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Joint Bank Accounts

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Financial institutions such as banks, credit unions and trust companies may offer customers the option to set up a joint account.
When the phrase “joint bank account” or “joint account” is used in this brochure it refers to joint accounts at financial institutions.


Joint accounts are bank accounts in which two or more people have ownership rights over the same account.
These rights include the right for all account holders to:

– deposit,
– withdraw,
– deal with the funds in the account,
– no matter who puts the money into the account.


1) As a joint account holder, you share equal access to the account and responsibility for all the transactions made through
the account.

2) In most cases, unless you state otherwise, the other account holder can make transactions without your consent.

3) In some cases, it may be possible to specify that the consent of all joint account holders is required to access the funds in the account.

4) In many cases, joint accounts include the right of survivorship. This means that if one of the account holders dies, the surviving account holder becomes the owner of the account, with the right to deposit, withdraw, and deal with the funds in the account.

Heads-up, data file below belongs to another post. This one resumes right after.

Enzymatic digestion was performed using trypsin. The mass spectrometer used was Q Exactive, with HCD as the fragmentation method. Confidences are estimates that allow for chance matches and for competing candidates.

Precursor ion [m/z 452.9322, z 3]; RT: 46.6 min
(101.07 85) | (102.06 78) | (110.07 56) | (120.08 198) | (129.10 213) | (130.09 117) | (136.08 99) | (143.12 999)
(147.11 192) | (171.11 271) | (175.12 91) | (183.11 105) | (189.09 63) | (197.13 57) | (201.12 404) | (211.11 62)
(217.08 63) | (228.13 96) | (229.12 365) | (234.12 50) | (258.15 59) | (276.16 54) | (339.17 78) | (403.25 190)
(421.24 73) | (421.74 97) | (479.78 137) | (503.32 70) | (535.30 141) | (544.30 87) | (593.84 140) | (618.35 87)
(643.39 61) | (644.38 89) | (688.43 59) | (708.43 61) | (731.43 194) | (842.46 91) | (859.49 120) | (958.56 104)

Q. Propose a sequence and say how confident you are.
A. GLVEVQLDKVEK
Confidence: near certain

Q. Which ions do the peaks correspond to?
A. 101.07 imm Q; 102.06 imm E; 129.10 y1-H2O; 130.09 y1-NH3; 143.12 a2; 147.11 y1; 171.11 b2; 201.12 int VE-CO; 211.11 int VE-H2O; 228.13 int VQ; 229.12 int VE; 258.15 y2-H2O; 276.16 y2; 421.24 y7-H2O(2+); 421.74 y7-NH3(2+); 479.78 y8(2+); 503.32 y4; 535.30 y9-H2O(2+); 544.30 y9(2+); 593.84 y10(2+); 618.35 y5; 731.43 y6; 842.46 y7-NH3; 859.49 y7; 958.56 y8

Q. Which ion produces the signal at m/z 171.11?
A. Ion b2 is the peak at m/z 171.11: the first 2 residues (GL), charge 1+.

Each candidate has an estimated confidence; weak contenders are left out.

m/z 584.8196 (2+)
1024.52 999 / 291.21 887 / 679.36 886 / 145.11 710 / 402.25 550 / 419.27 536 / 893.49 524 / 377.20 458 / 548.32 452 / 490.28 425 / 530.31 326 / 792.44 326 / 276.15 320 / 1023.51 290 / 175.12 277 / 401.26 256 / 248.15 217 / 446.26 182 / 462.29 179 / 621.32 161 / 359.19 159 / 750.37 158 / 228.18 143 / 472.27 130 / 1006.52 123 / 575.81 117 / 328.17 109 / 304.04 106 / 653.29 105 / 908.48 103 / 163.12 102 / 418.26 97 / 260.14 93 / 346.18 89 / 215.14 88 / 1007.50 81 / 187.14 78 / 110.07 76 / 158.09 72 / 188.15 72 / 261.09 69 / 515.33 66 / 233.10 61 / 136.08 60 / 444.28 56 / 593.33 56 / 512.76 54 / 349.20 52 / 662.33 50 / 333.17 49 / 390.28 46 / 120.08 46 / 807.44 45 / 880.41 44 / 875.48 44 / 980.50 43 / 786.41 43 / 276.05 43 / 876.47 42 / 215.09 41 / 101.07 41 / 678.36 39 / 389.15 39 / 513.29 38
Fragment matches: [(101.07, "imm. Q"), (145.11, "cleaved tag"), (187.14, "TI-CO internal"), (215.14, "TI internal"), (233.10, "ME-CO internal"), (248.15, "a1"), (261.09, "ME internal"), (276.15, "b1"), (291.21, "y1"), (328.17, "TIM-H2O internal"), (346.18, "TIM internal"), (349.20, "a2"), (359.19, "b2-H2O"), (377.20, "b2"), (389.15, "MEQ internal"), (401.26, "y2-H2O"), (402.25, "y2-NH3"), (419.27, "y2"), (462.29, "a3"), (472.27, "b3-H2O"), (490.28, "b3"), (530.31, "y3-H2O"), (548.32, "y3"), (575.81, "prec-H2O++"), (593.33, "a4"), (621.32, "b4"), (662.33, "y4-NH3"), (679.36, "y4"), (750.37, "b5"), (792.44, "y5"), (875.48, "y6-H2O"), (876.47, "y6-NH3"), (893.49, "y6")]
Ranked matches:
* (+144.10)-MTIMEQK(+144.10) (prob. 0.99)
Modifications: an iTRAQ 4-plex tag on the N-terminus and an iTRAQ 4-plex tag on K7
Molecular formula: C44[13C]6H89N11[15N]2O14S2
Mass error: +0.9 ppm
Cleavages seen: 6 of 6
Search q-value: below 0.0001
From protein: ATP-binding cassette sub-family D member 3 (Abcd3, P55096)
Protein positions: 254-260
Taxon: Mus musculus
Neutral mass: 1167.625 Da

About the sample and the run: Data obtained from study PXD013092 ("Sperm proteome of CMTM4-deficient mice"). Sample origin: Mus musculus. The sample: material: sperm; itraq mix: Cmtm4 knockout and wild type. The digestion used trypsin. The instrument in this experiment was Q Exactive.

5) However, in some cases this could be challenged by others who may think they have an interest in the money in the account as an inheritance. The surviving joint account holder may have to demonstrate that the deceased account holder intended the remaining funds be a gift to the joint account holder. This could potentially lead to delays in the surviving account holder being able to access funds in the account


• If one of the account holders has unpaid debt, the funds in your joint account may be used to pay that debt
• You’re responsible for all account fees, including any fees (like overdraft fees) incurred by other joint account holders
• You may lose full control of your money; depending on your account privileges, your joint account holders can withdraw all funds from the account without your permission
• You lose privacy because your joint account holders can view your account transactions
• In the case of a marital breakdown of one of the joint account holders, the account could be considered a matrimonial asset and divided accordingly
One must understand that there is always a chance that the other account holder could misuse their authority.

As we all age, there might come a time when we need help with managing our money. In fact, recent research shows that one of the first signs of cognitive decline is the inability to manage finances..

Alternatives to joint accounts:
a) CONVENIENCE ACCOUNT: These accounts allow someone, whom you have authorized, to use it for your benefit. It’s similar to having a financial power of attorney, but for only one bank account. The person can make transactions on your convenience account but doesn’t inherit the money from the account, and you are still the sole owner of the account, so the money would be protected from the other person’s creditors.

Rather than using a joint account as a way to allow another to watch your account for fraud, consider opening a view-only account. A view-only account allows you to give someone you trust, like a loved one, the ability to monitor your account without having access to the money.
View-only access could be as simple as receiving an extra bank statement in the mail or asking your bank to provide online access without the ability to make a transaction.